A New Year is upon us and with that New Year comes the strange tradition of resolutions. We begin the New Year with an attempt to change something about ourselves, usually something that affects our physical bodies. Some will resolve to exercise; others to eat less, some will resolve to stop an addiction like smoking, drinking, gambling or pornography. Some of us will even resolve to read our bibles and pray every day. 99% of these resolutions will come face to face with reality and be shamefully not spoken about again until the next New Year. What has always struck me as funny is that no one ever told me to not speak about New Year’s Resolutions after Martin Luther King Jr. Day, but somehow I knew that this was no longer a topic open for discussion. When our weaknesses are exposed, our position in life seems precarious because we think failures can be used against us. What would happen if our workplaces, schools and homes were invaded by people who refuse to use others’ weaknesses against them? I know that our culture does not place a high value on mercy. Mercy appears to work against our own self-interest, and self-interest is a lesson that comes through many sources loud and clear. When I was in grade school I tried to help other kids with their school work and had one teacher tell me “Don’t worry about them, you have to look out for number one. Do you know who number one is? That is you.” Thankfully, my church had gotten to me with a different message before this teacher was able to influence me. My Sunday School teachers had taught me about the character and conduct of God which we are called to display and follow in our lives.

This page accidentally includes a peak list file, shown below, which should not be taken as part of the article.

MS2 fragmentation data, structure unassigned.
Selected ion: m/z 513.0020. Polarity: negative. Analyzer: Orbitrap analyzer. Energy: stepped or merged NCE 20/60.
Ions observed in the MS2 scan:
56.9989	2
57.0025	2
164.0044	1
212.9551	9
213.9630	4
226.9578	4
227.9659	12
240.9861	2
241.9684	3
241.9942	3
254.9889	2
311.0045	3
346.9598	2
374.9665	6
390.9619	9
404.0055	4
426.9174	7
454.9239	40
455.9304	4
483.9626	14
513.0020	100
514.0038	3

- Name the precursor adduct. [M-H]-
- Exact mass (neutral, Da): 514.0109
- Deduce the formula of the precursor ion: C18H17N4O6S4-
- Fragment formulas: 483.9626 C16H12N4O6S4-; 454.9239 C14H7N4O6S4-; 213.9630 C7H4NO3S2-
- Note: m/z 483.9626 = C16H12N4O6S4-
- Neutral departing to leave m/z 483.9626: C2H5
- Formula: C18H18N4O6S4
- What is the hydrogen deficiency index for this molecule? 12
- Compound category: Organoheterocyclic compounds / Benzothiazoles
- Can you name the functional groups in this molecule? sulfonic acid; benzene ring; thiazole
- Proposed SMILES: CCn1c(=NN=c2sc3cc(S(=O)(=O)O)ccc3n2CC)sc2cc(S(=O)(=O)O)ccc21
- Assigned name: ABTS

Jeremiah had a tough life as God’s prophet. He was not listened to, not respected and repeatedly imprisoned with his life threatened. When it became obvious that Jerusalem was going to fall, the king had Jeremiah thrown into the cistern under the city. In this context Jeremiah writes in the book of Lamentations “21But this I call to mind, and therefore I have hope: 22The steadfast love of the Lord never ceases, his mercies never come to an end; 23they are new every morning; great is your faithfulness.” Lam 3:21-22 The steadfast love of the Lord never ceases and His mercies never come to an end, even at the bottom of deep, dank well where you have been left to die. Our hope is not found in our own abilities to promote our own self-interest, but in the love and mercy of God. God is faithful even, and especially, when we are not. This was what kept Jeremiah going in the darkness of the palace well. Throughout the Bible we find Love and Mercy as the most used references to the character of God. Not only are they listed as God’s characteristics, but are listed as the characteristics God would most like to see active in us. Love and Mercy are held up as two of the obvious signs (or fruits) that someone is following the leading of the Holy Spirit. It is difficult for us to trust that love and mercy will accomplish anything, and even more difficult to swim upstream against the current of our culture’s value system to show love and mercy to those other undeserving wretches. I sometimes wonder if what we really think when we sing Amazing Grace is “Amazing grace how sweet the sound that saved a wretch like you.” We have been showered with the mercy and love of God, through no merit of our own, and we need to start passing that love and mercy on without reference to whether or not someone “deserves” it. God chose not to “look out for number one”, but instead came to look out for those who his society had rejected as not worth the energy and investment. Let’s be honest with ourselves, we don’t deserve God’s mercy, but He poured out his life for us anyway.